Friday, December 9, 2016

Northeast Christmas tree farmers get drought in their stockings

Drought killed 80 percent of the plantings
at this Massachusetts farm. CSM photo

A December 2015 study noted surprising deaths of pines in the Southwest, where trees are more drought adapted. The research, published in the journal Nature Climate Change and led by Nathan G. McDowell, a climate researcher at Los Alamos National Laboratory in New Mexico, said the results indicated forests experienced “a high likelihood” of “widespread mortality” by 2100 when extrapolated across all of North Hemisphere. Juniper trees were of particular concern, and the study said the tree “has alarming implications for conifers in general because juniper historically experienced far less mortality than other conifers during droughts.” (Full story)
Starting fluid for laser fusion

LLNL image.

Rick Olson from Los Alamos National Laboratory, New Mexico, and his colleagues have opted for a liquid layer because it should require less compression than ice. To test this concept, the team used a special foam that absorbs the liquid fuel into a spherically symmetric layer along the capsule wall. When exposed to NIF’s lasers at reduced power, the imploding capsule reached temperatures sufficient to trigger fusion, as evident from a yield of neutrons comparable to ice-based experiments. Further work will test whether this liquid approach can achieve self-sustaining reactions at higher laser power. (Full story)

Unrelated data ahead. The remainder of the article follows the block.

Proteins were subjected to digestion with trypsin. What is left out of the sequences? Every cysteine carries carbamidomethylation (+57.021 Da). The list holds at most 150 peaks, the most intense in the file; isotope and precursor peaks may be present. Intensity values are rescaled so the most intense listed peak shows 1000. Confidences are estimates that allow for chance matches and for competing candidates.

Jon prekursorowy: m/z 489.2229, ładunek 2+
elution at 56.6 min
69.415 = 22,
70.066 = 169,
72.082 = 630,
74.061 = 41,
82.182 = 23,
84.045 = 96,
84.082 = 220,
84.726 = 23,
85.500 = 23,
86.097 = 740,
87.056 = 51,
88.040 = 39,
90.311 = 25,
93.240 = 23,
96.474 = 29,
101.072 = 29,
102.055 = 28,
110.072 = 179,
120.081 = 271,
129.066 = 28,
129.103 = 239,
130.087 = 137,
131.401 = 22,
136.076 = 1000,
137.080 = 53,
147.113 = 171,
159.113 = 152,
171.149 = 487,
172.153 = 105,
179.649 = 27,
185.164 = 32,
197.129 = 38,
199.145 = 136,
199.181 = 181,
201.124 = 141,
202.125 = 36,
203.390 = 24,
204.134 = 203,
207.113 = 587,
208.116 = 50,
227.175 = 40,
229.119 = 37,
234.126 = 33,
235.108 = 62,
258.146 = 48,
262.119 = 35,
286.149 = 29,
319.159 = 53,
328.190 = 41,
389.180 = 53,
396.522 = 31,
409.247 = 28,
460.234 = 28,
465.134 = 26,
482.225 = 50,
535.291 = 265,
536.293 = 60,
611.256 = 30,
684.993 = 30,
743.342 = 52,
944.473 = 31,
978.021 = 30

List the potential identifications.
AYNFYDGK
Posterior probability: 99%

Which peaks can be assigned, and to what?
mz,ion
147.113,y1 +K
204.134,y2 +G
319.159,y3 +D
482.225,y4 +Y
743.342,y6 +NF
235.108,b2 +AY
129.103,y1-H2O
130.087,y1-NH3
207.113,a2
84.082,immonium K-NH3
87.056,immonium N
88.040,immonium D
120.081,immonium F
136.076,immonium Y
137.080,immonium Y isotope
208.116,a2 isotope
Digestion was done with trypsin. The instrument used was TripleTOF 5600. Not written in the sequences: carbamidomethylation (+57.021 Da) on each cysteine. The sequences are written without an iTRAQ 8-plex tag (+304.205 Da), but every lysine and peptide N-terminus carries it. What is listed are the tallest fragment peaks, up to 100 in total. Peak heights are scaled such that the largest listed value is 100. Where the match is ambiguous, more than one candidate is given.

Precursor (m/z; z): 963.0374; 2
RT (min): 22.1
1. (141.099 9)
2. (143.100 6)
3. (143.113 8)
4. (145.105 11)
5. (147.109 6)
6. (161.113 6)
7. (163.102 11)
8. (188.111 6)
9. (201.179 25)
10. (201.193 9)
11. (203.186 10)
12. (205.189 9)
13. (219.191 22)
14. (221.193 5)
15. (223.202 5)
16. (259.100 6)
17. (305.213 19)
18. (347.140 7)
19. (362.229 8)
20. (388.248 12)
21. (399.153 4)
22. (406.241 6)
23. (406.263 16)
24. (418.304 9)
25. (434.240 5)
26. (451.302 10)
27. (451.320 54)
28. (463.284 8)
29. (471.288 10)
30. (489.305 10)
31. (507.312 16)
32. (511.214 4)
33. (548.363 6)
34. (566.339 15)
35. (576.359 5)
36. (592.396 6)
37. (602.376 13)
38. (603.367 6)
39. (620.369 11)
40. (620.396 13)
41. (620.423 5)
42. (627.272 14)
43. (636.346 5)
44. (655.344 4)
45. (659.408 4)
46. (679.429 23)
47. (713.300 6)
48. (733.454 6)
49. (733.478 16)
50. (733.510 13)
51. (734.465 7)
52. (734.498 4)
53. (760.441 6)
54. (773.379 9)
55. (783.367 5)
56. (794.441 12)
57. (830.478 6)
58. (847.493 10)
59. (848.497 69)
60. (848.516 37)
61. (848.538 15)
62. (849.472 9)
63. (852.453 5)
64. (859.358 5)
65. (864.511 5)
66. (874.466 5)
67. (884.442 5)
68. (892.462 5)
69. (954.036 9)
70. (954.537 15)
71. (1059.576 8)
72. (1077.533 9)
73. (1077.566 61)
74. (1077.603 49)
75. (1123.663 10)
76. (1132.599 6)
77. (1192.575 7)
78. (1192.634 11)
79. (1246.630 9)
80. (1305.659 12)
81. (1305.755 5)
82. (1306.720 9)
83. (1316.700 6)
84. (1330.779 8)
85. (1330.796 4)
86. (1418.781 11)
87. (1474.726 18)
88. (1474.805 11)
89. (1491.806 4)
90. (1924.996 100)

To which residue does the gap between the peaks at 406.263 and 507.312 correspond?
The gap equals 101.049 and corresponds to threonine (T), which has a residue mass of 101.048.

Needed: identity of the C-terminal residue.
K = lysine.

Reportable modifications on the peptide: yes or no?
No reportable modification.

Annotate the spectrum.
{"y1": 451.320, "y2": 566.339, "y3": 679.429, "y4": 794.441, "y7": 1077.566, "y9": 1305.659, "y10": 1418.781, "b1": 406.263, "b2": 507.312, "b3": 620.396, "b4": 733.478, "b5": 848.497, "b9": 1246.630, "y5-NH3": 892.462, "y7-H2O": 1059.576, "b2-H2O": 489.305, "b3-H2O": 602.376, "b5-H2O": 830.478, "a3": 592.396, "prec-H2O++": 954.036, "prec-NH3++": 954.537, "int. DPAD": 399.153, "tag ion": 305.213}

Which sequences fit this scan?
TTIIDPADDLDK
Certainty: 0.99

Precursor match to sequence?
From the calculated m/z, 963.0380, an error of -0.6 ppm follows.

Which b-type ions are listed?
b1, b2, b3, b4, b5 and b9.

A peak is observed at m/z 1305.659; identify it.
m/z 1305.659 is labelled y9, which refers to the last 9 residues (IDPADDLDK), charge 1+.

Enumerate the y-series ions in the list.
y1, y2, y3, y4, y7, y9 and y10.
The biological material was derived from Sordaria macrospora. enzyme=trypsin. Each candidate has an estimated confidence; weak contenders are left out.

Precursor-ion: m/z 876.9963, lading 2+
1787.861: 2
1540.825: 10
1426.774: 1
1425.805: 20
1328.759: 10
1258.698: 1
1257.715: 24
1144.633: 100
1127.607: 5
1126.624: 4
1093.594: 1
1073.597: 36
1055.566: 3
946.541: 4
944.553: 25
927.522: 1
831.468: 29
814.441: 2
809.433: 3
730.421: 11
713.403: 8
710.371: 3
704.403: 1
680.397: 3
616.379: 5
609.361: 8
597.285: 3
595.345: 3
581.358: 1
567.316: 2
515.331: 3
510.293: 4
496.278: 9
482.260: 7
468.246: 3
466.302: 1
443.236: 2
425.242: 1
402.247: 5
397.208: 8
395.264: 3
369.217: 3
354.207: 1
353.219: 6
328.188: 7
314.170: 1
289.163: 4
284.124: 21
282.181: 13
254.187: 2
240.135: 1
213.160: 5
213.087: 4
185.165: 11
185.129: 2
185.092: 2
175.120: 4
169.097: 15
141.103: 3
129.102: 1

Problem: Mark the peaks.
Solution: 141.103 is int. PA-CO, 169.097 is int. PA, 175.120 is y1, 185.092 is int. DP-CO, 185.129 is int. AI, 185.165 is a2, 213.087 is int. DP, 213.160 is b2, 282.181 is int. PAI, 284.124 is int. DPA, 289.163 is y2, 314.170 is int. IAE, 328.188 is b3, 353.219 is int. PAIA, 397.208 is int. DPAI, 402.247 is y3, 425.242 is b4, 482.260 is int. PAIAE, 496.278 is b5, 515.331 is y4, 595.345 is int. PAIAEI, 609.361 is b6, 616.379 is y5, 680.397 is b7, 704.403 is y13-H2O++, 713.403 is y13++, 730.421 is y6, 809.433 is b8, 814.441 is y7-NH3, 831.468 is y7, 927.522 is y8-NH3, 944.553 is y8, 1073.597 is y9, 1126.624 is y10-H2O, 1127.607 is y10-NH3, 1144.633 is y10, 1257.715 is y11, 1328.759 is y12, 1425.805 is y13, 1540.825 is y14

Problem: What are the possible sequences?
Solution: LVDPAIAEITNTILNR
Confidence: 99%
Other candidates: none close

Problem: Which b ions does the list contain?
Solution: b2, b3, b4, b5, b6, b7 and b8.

AAAS and Los Alamos National Laboratory
announce 2016 Fellows

William Louis (left) and Scott Crooker, LANL photos.

Scott Crooker, of Los Alamos National Laboratory’s Condensed Matter and Magnet Science group, and William Charles Louis III, of the Laboratory’s Physics Division, have been named Fellows of the American Association for the Advancement of Science. Election as an AAAS Fellow is an honor bestowed upon AAAS members by their peers.

“The AAAS fellowship is an honor that recognizes Scott and Bill’s scientific achievements and leadership,” said Carol Burns, deputy principal associate director of the Laboratory’s Science, Technology and Engineering directorate. “Their work helps Los Alamos succeed in its national security mission and has an international impact." (Full story)

Quantum computing: Probable solutions
incredibly fast

Heart of the D-Wave quantum computer.
From D-Wave

Lockheed Martin bought the first-ever D-Wave System and has already upgraded it a few times.  Another was bought by Google and a third by the Los Alamos National Laboratory, a long-time leader in the use of high-performance computers.

Scott Pakin, a computer scientist at Los Alamos who has over two decades of high-performance computing experience and is now evaluating D-Wave’s system. “Our current (classical) high-performance machines are subscribed 24x7x365 in helping with the kinds of problems we have, such as simulating nuclear explosions for our weapons research," he said. "Those need incredible computing power, and sometimes it’s better to get a good enough solution very fast than an excellent solution slowly." (Full story)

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